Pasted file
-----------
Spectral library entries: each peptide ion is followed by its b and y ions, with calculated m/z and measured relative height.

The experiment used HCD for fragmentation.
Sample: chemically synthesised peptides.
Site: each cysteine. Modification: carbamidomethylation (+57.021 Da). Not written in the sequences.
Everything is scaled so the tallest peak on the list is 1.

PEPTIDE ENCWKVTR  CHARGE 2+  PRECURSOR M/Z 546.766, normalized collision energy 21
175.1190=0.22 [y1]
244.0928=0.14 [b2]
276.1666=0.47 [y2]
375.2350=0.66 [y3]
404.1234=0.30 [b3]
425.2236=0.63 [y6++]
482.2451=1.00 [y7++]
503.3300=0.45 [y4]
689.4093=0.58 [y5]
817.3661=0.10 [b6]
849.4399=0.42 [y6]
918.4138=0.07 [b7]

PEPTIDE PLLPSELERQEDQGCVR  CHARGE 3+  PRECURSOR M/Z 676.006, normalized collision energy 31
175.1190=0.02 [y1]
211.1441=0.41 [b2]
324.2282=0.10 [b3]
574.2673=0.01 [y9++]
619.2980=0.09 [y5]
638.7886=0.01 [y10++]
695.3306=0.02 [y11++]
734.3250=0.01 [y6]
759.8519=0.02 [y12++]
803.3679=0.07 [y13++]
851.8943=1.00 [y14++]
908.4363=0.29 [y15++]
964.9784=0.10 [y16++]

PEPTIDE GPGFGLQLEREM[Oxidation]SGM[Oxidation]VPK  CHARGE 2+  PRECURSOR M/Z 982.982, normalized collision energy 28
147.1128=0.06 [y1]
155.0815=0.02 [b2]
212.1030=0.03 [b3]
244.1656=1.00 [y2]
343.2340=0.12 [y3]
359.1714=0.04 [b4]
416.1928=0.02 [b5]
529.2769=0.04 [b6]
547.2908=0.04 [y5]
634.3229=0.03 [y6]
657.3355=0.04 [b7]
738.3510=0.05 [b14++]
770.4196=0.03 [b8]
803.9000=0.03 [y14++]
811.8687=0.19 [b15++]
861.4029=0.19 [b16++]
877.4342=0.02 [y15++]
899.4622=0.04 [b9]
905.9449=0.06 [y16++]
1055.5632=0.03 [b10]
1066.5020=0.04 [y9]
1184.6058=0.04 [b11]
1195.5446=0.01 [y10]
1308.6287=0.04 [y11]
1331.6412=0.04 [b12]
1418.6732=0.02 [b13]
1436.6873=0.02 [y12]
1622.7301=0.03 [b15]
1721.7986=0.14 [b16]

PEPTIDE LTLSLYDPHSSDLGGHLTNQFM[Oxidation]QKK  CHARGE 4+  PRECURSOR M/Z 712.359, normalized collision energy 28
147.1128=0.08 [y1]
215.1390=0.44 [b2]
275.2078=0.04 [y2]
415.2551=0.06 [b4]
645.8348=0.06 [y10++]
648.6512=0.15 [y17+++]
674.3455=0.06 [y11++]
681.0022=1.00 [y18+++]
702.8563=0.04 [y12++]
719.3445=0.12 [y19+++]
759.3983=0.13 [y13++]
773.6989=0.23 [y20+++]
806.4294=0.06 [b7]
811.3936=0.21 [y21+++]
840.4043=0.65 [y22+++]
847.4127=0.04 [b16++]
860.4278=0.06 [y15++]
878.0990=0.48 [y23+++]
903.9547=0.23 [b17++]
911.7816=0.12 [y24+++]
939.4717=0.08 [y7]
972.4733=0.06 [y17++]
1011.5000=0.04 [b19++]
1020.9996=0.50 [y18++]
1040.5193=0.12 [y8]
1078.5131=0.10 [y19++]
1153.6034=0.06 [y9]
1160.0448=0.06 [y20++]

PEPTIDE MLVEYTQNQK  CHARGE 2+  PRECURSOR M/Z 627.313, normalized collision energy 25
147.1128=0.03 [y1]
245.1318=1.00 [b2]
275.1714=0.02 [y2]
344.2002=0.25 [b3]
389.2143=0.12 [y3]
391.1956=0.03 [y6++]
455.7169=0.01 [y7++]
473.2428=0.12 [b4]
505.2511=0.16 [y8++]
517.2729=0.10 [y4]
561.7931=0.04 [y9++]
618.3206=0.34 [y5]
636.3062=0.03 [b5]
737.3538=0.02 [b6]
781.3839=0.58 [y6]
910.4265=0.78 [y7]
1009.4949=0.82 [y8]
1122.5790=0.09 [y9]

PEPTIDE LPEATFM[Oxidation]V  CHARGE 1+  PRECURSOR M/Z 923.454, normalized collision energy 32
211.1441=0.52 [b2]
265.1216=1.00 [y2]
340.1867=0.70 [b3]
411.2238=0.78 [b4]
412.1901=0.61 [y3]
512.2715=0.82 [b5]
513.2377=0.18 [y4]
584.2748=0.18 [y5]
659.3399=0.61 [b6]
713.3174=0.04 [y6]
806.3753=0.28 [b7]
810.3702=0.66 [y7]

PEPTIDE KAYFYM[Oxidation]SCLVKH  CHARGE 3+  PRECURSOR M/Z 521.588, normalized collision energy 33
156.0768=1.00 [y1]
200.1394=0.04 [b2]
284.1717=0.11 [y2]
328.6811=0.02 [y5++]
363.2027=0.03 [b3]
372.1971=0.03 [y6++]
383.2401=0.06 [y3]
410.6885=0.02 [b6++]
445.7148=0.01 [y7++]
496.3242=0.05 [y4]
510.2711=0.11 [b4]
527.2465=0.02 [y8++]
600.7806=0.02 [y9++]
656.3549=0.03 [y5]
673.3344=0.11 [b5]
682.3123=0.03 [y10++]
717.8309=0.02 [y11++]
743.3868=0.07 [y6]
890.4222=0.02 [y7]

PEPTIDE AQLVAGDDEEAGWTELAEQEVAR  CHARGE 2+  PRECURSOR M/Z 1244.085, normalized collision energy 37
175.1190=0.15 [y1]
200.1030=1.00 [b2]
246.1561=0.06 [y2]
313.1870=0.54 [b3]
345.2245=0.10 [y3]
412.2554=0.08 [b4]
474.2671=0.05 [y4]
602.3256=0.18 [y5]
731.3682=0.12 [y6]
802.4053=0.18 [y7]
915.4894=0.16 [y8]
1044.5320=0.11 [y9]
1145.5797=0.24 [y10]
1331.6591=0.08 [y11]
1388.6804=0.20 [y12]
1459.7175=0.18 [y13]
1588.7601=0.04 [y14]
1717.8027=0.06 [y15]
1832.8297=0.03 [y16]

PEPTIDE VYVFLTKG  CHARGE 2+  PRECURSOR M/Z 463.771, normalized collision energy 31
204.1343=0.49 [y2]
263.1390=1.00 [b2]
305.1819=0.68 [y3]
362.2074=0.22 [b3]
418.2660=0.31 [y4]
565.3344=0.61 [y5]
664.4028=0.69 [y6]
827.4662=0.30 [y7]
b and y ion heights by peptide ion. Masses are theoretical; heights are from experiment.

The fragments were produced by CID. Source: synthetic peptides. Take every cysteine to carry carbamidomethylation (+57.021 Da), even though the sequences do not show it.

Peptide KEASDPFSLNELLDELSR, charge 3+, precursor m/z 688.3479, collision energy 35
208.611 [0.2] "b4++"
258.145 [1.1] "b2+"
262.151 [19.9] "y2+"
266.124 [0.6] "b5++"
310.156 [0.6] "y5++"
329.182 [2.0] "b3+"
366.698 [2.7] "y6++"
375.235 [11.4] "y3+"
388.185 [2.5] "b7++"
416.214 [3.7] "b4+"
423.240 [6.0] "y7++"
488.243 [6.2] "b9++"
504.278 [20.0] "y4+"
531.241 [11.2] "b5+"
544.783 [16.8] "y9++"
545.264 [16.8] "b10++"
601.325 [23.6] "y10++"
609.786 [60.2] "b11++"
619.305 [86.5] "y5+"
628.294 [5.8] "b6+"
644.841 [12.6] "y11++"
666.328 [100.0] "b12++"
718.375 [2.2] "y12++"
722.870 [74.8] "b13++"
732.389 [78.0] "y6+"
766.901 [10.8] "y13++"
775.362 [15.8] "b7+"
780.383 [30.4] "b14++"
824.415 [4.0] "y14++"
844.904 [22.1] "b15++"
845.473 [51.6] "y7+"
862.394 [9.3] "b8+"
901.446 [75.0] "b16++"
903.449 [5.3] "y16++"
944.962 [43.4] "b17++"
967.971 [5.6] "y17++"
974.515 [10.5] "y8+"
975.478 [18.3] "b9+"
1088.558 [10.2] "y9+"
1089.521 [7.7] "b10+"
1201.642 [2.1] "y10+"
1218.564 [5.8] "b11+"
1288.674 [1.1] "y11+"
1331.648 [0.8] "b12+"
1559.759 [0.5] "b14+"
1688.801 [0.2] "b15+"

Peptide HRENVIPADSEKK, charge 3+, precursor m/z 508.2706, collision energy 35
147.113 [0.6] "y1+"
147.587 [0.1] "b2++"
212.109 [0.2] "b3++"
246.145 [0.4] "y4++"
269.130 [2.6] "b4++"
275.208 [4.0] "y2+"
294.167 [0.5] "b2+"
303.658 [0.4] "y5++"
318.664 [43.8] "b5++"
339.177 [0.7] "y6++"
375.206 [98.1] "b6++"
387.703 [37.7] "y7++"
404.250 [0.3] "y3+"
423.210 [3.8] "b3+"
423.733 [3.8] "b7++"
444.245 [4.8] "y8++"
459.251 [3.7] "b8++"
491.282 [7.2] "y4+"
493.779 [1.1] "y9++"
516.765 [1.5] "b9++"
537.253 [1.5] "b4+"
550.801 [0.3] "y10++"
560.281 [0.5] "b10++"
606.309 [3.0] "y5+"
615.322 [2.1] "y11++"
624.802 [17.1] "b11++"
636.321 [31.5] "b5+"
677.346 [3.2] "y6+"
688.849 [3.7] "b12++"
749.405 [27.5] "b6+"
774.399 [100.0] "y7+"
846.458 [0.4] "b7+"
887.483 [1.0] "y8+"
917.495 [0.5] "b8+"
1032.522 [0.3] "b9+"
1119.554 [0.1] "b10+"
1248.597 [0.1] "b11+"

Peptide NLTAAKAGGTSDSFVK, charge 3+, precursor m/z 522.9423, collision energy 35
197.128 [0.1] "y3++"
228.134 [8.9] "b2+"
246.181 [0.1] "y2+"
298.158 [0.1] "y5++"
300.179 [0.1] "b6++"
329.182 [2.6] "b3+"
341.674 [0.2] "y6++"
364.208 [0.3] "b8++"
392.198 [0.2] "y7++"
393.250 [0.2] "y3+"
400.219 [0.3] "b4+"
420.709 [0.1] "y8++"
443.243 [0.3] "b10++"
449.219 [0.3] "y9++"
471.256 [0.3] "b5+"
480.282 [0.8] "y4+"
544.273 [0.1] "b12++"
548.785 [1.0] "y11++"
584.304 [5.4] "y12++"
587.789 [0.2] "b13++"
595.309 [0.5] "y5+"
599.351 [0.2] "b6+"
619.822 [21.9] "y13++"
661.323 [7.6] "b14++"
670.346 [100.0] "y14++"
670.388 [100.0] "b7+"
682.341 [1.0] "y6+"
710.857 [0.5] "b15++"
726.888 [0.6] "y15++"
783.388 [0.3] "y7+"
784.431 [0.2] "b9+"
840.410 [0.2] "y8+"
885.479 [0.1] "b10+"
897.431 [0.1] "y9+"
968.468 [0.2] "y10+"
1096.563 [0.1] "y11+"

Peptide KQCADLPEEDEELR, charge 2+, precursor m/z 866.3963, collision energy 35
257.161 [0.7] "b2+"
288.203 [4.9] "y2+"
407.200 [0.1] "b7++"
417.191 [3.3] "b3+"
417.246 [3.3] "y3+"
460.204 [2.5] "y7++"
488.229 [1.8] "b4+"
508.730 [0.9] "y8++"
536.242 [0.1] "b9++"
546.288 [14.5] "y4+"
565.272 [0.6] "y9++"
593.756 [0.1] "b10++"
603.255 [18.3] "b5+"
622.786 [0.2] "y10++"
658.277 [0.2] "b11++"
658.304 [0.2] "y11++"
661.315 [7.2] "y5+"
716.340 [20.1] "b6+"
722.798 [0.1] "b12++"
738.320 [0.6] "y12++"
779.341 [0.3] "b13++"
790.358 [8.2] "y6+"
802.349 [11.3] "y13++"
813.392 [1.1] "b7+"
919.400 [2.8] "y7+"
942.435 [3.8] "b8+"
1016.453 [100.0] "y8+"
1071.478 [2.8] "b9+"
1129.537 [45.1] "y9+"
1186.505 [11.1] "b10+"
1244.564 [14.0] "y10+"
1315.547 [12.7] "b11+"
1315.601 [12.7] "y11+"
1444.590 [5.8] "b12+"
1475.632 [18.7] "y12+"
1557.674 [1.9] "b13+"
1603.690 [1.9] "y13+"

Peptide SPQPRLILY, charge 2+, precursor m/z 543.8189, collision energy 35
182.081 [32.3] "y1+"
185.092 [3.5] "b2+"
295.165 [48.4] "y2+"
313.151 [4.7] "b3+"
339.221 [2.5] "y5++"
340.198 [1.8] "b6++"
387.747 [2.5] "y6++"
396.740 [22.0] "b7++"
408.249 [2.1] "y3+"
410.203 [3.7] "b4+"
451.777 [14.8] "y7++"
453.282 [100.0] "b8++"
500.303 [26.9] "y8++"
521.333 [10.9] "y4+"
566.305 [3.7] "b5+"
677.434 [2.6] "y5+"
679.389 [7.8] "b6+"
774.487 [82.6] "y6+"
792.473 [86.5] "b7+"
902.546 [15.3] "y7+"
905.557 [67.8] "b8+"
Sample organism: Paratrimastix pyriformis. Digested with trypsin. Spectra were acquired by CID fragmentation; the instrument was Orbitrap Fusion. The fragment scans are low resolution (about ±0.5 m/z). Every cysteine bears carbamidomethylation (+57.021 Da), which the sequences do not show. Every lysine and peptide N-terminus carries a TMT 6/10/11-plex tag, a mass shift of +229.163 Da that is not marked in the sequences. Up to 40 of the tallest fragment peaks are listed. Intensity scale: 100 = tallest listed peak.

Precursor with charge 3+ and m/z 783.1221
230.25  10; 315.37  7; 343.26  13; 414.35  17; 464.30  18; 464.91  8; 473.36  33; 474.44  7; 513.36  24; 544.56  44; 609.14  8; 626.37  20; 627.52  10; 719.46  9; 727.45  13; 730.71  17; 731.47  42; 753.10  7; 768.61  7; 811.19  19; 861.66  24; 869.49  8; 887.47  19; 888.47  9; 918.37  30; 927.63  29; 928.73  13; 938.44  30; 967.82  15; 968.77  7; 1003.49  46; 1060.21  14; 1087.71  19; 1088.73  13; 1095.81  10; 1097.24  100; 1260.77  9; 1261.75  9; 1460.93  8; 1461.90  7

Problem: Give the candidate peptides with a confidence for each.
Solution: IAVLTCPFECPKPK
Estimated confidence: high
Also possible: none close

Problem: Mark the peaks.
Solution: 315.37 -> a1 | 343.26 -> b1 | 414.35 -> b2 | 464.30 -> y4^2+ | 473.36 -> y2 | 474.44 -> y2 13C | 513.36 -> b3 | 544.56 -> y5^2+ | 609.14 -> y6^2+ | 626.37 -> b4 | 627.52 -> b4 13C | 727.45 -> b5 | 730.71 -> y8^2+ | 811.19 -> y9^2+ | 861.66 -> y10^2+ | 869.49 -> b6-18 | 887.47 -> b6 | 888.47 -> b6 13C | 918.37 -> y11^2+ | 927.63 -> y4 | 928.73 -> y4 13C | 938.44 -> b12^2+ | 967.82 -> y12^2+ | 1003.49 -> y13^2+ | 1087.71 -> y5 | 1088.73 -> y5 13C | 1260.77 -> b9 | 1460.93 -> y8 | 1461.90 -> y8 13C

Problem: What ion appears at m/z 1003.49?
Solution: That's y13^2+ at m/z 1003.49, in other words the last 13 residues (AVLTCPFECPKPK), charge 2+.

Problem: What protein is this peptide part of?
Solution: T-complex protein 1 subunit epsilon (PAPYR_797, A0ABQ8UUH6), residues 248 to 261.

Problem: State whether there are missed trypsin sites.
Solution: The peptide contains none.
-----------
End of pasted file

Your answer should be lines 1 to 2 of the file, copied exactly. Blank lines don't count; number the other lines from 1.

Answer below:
Spectral library entries: each peptide ion is followed by its b and y ions, with calculated m/z and measured relative height.

The experiment used HCD for fragmentation.